It’s amazing to note that we have this same clever technology in the small variable-speed refrigeration compressors mentioned earlier.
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Old 21-05-2022, 10:02   #8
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Re: Does a 220 AC fridge draw less than 12v DC?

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How about these hermetically sealed, AC variable-speed, and less than 746 W input power compressors?
Good to know, now I'm more "up to speed".
Have these systems/compressors found general/accepted usage in cruising boat applications?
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Old 22-05-2022, 19:47   #9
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Re: Does a 220 AC fridge draw less than 12v DC?

Have you compared the insulation of the two systems or is it the otherwise exact same fridge that can be purchased with either type compressor?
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Old 22-05-2022, 22:11   #10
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Re: Does a 220 AC fridge draw less than 12v DC?

That depends on the type of motor the fridge has. Many refrigerators now use the Sawafuji type compressors which use very little power and will run on either.

I used two Engel fridges both small, but there are larger refrigerators using the same technology--they just add more units--and I had one set to deep freeze and the other to ordinary refrigerator. I ran them both off solar with no problems and I also ran a cheap K-Mart refrigerator through an inverter--but only when in port unless I had guests aboard. It was amazingly efficient too--

But to answer your original question--it depends on the kind of compressors you have in your systems. DC or AC--it is the POWER that matters, not so much how it is delivered, and the thermal and electrical and mechanical efficiency of the unit. A linear or swing compressor will always be better for small units, a rotary sealed unit type probably better for larger installations.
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Old 22-05-2022, 22:43   #11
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Re: Does a 220 AC fridge draw less than 12v DC?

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Originally Posted by YPSILANTI View Post
Greetings,

I'm refitting a 53 ft. Royal Cape Catamaran. We are based in South Africa and our systems are 12 Volt DC and 220 Volt AC. I will be replacing all my chillers. My craftsman advised me that a 220 volt AC fridge or freezer / chiller will draw less power than a 12 Volt DC chiller when both units are drawing power through an inverter. So his suggestion is that I must buy 220 V AC units and not 12 volt units in order to achieve better power utilization. Is that assumption correct?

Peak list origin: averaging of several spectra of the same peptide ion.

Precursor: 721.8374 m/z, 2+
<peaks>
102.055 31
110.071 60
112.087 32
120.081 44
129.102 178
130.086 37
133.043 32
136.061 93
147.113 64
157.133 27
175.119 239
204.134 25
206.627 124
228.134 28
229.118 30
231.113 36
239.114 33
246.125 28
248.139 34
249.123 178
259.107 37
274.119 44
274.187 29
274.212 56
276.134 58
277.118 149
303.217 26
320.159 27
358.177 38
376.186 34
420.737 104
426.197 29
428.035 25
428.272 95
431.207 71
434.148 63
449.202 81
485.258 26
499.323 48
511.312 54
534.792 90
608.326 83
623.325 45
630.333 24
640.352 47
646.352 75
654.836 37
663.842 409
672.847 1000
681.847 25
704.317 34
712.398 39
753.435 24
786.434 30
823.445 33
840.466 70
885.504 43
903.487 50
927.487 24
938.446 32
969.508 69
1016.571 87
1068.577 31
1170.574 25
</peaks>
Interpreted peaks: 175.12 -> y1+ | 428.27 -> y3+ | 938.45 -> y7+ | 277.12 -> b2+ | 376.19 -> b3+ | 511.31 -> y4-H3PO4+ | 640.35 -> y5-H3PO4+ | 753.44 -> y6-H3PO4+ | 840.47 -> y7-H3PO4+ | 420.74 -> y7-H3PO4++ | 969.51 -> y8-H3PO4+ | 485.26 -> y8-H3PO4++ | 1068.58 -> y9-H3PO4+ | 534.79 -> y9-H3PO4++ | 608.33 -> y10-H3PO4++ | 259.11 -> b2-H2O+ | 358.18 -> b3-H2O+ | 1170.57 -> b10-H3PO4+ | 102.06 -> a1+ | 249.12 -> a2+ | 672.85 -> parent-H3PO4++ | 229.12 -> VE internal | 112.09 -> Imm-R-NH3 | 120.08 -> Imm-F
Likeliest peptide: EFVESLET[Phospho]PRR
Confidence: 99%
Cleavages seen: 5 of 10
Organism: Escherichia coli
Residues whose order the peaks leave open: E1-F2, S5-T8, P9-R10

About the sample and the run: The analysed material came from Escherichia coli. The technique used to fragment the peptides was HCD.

In South Africa? No question, buy SnoMaster. They will run on AC as well as 12V and 24V DC.
https://acdirect.co.za/product-categ...8aAnB4EALw_wcB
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Old 23-05-2022, 14:44   #12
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Re: Does a 220 AC fridge draw less than 12v DC?

In a previous incarnation I was caravanner and we had a three way fridge, gas, 12VDC and 230VAC. I wanted to fit the same unit when I bought a boat for completion. I found out that Gas was not a runner and I spoke to a few boaters and the information I received from the Canal guys made sense. Dont spend £'000's on a special fridge. Buy a domestic fridge and run it on the mains. Switch it to an inverter when under sail. I have a motor sailer so I do get plenty of amps from the engine and I have 16W of solar into 270A AGM batteries and a 3000W inverter.

TI fitted a small domestic fridge, a narrow one not 600mm. That has served me well for years. When I go away I have lots of frozen food in it. I then use the inverter with the engine running while I sail out of port. I then sail to my destination which is usually all day. On arrival the frozen items are still frozen, other items are chilled as they should be.

At the destination port we go on main power, consume the contents and restock with chilled. The shore power is enough to keep it chilled and the inverter keeps it so until we return to our home port or stop over.

I did all the maths when I started and decided 12v or 230v didn't make much difference so I decided on the cheap domestic fridge. It was the best choice and Ive never had to worry. The downside is my home port has no mains power so when Im on board for the weekend I use it like a cooler box.

A fridge uses most power getting down to the right temperature, keeping it there is an occasional burst unless you leave it open or add loads of warm stuff.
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Old 24-05-2022, 11:06   #13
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Re: Does a 220 AC fridge draw less than 12v DC?

Wow, this forum is amazing. Thanks so much for the immensely informative & helpful replies. The Snowmaster suggestion is one that I will certainly pursue.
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Old 24-05-2022, 11:48   #14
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Re: Does a 220 AC fridge draw less than 12v DC?

generally speaking the 12v version is more efficient when it matters most (no shore power) simply because there are no inverter losses. Your results will vary depending on the specific hardware.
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Old 24-05-2022, 12:30   #15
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Re: Does a 220 AC fridge draw less than 12v DC?

The critical point is when you are away from power:
- 12v DC fridge will use 12v directly with negligible losses.
- 220v AC fridge will need an inverter to convert the battery 12v DC power to 220v AC power. That conversion comes with some losses.

So even if the 220v AC fridge motor is slightly more efficient than the 12v DC motor, you will lose most of it and you will add a complex item in the system that can fail.